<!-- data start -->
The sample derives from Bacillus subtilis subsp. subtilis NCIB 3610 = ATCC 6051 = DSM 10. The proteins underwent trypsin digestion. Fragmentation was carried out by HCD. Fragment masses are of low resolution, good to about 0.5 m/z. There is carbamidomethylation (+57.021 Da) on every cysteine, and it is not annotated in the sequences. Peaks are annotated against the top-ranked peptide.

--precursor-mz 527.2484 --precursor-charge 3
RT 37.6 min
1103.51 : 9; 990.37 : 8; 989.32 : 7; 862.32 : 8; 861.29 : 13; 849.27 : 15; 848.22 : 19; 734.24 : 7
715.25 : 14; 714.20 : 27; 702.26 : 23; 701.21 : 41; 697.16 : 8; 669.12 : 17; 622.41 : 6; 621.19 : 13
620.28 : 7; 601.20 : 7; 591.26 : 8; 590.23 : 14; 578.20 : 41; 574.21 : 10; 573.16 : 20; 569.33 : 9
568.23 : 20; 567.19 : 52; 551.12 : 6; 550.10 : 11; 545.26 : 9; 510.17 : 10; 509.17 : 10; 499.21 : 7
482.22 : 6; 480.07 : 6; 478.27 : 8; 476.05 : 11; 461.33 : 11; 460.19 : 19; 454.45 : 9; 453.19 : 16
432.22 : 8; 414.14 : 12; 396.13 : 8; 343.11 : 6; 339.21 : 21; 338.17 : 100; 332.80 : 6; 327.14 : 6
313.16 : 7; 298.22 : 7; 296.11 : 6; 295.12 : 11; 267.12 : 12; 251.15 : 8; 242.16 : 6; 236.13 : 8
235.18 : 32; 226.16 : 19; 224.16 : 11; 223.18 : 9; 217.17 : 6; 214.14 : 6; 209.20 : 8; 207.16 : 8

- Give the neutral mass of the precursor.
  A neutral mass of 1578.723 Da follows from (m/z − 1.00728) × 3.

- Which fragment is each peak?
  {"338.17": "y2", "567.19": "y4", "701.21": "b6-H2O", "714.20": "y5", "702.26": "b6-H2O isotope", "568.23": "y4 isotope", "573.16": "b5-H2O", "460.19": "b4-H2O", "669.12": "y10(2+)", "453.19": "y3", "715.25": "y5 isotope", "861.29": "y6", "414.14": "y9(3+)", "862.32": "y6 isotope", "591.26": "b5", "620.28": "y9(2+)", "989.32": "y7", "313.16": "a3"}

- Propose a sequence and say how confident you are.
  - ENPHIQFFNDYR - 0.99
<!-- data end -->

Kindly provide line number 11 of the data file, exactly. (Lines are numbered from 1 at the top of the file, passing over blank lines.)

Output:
235.18 : 32; 226.16 : 19; 224.16 : 11; 223.18 : 9; 217.17 : 6; 214.14 : 6; 209.20 : 8; 207.16 : 8